DIY Guide to Choosing the Right Riding Lawn Mower Tires. Riding lawn mower wheel

DIY Guide to Choosing the Right Riding Lawn Mower Tires

In 1837 blacksmith John Deere fashioned his first polished-steel plow. These days, the John Deere company is making self-driving tractors. The John Deere Tango autonomous mower is out there driving itself around distant yards with white picket fences. The Husqvarna Automower competes with it in the war of the mowing robots.

Lawn mowers have come a long way, and now they’re going a long way without the help of a human operator. But for those of us who aren’t interested in letting a robot do the work for us, there’s still the big world of riding lawn mowers and the people who love to use them.

Riding lawn mowers are state-of-the-art, and so are the tires. If you have some serious mowing to do, it helps to have a tire that can handle the type of terrain you need to tackle. Here’s a rundown on the world of riding lawn mowers and riding lawn mower tires.

Difference Between a Riding Mower and a Tractor

A lawn tractor is a heavy-duty beast of a machine for large jobs. Manufacturers took the farm tractor prototype and miniaturized it, attaching a deck with blades to the bottom. Consider a tractor if you have more than half an acre to tackle, and an incline to ascend. According to Consumer Reports, tractors get better traction than riding mowers, so they’re better for hills, and you get a reliably even cut.

guide, choosing, right, riding

The zero-turn-radius riding mower (ZTR) isn’t great for hills. However, these mowers have better maneuverability than tractors, so they’re best if you have plenty of obstacles to deal with in your lawn. They’re also faster than tractors. While tractors cut a 42- to 54-inch swath, ZTRs cut 42- to 60-inches. The best ZTRs cut as evenly as tractors and are a lot like the mowers landscapers use.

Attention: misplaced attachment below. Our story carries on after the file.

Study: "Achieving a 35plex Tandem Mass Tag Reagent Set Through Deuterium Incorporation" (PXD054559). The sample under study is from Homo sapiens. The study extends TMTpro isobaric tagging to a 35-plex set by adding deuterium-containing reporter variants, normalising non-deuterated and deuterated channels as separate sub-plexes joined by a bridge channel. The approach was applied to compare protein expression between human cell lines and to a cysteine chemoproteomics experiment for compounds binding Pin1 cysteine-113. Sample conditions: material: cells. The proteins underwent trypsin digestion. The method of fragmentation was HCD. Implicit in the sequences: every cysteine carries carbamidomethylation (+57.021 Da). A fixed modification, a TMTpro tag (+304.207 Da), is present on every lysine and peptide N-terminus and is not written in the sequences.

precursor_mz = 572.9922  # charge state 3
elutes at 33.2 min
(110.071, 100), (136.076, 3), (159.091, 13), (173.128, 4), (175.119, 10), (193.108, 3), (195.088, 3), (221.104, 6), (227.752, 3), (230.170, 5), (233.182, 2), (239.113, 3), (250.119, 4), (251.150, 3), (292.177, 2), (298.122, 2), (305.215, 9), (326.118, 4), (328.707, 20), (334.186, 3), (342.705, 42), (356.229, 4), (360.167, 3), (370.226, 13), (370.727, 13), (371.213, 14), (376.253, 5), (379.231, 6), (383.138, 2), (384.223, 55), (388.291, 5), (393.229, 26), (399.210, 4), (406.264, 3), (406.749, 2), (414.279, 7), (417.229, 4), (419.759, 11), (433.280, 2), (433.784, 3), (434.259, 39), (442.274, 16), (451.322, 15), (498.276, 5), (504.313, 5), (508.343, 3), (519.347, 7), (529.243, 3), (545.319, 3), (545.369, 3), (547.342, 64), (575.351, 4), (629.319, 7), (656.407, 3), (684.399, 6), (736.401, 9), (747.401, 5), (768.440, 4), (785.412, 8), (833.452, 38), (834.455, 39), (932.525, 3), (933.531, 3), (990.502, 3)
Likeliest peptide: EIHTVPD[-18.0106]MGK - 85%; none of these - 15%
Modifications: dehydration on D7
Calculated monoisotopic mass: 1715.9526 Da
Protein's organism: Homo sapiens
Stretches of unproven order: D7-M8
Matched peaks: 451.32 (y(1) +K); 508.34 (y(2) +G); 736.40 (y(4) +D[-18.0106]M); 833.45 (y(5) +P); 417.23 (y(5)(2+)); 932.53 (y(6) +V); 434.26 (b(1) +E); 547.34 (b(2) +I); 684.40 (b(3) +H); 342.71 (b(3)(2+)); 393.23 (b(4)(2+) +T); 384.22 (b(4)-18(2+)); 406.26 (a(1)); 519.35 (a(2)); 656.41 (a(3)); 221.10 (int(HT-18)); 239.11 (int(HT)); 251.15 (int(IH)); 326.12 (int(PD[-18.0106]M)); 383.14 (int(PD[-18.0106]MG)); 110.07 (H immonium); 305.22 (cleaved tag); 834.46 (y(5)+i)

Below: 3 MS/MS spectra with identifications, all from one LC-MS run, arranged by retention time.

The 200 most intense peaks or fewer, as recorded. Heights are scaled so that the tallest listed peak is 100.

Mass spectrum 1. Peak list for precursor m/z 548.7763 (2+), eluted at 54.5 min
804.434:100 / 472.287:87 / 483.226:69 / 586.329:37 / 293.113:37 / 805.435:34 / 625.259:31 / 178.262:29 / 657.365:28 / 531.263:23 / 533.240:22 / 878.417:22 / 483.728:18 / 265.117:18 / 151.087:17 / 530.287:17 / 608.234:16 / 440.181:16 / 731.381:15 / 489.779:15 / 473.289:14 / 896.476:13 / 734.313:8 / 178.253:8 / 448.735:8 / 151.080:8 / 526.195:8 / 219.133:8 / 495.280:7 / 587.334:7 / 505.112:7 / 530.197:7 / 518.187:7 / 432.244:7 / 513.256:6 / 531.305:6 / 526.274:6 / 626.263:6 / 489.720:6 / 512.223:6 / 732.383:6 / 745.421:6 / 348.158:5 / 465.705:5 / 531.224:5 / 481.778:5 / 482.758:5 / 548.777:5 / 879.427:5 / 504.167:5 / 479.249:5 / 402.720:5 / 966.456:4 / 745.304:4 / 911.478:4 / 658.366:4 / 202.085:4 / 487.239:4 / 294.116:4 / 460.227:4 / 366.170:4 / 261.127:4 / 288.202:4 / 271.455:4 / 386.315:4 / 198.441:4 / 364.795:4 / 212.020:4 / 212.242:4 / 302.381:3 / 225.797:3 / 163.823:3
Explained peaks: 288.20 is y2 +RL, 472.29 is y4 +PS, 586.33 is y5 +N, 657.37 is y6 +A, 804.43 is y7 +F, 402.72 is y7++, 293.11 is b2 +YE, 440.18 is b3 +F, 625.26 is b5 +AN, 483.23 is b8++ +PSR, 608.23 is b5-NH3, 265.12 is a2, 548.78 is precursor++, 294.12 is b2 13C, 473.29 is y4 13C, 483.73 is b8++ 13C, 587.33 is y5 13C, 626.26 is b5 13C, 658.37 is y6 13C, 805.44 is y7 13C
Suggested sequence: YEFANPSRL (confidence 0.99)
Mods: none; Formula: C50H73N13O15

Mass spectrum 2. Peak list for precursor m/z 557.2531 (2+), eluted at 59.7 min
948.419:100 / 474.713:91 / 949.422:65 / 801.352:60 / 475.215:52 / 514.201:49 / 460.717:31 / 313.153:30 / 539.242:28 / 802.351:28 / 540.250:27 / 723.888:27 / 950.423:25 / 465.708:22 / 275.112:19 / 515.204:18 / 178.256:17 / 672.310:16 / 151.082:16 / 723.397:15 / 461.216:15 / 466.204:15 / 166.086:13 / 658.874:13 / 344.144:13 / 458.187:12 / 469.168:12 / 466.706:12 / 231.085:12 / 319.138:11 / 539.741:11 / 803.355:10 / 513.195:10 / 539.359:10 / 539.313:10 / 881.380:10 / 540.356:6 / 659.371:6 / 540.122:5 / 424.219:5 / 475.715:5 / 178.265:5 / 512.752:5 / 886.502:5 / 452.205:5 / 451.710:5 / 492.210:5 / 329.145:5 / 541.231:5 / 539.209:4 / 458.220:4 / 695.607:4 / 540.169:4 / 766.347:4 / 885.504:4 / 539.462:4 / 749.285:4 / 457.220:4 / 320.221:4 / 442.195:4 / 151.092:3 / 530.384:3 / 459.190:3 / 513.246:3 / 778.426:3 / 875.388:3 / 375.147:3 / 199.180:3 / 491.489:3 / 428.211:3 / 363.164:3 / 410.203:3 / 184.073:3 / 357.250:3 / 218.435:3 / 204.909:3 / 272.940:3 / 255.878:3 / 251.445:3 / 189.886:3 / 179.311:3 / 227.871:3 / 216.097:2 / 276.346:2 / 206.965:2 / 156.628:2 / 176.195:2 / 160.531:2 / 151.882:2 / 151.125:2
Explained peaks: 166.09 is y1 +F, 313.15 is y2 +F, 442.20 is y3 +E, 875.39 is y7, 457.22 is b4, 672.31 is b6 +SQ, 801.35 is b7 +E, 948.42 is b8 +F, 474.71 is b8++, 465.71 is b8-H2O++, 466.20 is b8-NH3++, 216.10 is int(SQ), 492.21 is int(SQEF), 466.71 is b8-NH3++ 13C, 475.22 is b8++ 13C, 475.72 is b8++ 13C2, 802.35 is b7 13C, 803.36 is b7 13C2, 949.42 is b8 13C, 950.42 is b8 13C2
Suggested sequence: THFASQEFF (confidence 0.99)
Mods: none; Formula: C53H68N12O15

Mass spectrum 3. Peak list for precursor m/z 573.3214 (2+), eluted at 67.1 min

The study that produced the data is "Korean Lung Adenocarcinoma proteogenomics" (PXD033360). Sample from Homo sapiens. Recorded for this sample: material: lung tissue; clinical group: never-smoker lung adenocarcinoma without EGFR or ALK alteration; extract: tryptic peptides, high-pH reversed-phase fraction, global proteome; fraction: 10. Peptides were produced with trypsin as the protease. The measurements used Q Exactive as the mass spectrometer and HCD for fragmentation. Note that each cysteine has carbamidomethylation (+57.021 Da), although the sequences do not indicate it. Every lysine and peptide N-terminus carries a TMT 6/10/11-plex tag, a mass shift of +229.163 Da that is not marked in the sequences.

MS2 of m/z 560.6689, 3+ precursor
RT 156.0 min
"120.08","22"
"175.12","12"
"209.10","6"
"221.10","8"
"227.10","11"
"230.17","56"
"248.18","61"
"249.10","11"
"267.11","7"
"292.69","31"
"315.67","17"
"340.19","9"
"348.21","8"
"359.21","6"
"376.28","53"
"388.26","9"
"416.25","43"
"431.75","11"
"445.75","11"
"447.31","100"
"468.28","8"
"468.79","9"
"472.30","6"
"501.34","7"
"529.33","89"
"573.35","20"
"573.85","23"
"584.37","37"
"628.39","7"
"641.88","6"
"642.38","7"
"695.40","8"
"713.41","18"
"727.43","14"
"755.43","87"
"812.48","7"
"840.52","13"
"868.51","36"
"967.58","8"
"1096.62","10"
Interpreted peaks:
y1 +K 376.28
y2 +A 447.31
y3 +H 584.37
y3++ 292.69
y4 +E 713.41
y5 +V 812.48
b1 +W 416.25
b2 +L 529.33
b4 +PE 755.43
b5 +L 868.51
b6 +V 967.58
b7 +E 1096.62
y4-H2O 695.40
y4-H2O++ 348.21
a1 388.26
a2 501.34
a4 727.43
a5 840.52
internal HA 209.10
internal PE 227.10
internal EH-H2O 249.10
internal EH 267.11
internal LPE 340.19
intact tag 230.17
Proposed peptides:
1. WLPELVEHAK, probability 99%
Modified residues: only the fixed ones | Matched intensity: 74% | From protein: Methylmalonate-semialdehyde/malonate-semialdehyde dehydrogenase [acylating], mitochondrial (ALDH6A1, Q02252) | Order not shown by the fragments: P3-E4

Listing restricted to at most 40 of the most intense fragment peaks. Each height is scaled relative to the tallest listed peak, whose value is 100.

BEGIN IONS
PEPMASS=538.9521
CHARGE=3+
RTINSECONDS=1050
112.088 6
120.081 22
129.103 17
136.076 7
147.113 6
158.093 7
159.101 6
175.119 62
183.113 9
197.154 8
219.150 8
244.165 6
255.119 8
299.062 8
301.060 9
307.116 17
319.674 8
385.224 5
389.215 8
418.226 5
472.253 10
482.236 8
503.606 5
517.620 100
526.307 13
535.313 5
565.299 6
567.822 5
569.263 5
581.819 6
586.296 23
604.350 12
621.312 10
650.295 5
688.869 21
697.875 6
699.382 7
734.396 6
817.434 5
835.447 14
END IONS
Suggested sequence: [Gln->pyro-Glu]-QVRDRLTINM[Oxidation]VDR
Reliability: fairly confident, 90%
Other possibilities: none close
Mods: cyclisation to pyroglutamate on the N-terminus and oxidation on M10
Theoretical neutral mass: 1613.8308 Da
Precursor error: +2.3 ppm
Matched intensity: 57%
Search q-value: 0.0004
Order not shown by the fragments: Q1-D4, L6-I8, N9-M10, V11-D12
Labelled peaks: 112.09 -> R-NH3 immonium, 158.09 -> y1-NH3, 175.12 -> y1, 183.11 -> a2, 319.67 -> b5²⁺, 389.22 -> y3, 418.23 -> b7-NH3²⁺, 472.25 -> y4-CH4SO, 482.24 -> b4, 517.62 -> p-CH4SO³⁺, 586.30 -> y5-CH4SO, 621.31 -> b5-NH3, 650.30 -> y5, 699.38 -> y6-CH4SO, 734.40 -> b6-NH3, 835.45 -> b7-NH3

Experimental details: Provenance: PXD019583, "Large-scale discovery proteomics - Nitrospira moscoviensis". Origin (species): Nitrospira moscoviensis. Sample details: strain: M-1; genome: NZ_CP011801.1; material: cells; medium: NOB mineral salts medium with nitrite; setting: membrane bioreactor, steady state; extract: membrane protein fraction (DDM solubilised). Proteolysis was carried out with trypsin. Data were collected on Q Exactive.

If you don’t have a ton of money or space to store a tractor, and your lawn is smaller than an acre, the rear-engine rider may be right for you. Be advised, they only cut a 30-inch swath, they’re slower than both ZTRs and tractors, and they don’t get as even of a cut.

Both ZTRs and rear-engine riders have gas-powered, one or two cylinder engines in the rear, while the tractor’s engine is in the front. There are also electric options, such as the Ryobi R48110. All types of riding mowers can side-discharge, mulch, or bag grass clippings. The best kind for you depends on the nature of your yard’s terrain.

Lawn Mower Maintenance

Like any vehicle, your riding lawn mower requires maintenance over time. An electric requires blade-sharpening, and a gas-powered requires tune-ups and oil changes. Mike Lafollette from Angie’s List recommends taking the DIY approach. To tune up his own mower, Mike spent 30, while the professionals quoted him 50 to 75.

Mike took the following steps to tune his mower:

  • Disconnect spark plug
  • Drain oil
  • Install a new air filter
  • Install a new spark plug
  • Use a metal file or bench grinder to sharpen the blade
  • Add new oil and gas
  • Connect spark plug

Additionally, you’ll want to check and make sure your tires aren’t worn-out. A worn-out tire won’t get the traction you need. There’s not a lot worse than finding yourself sliding down a steep incline on a mower. If your riding lawn mower tires are damaged, consult a sizing and buying guide.

Riding Lawn Mower Tires: What to Look for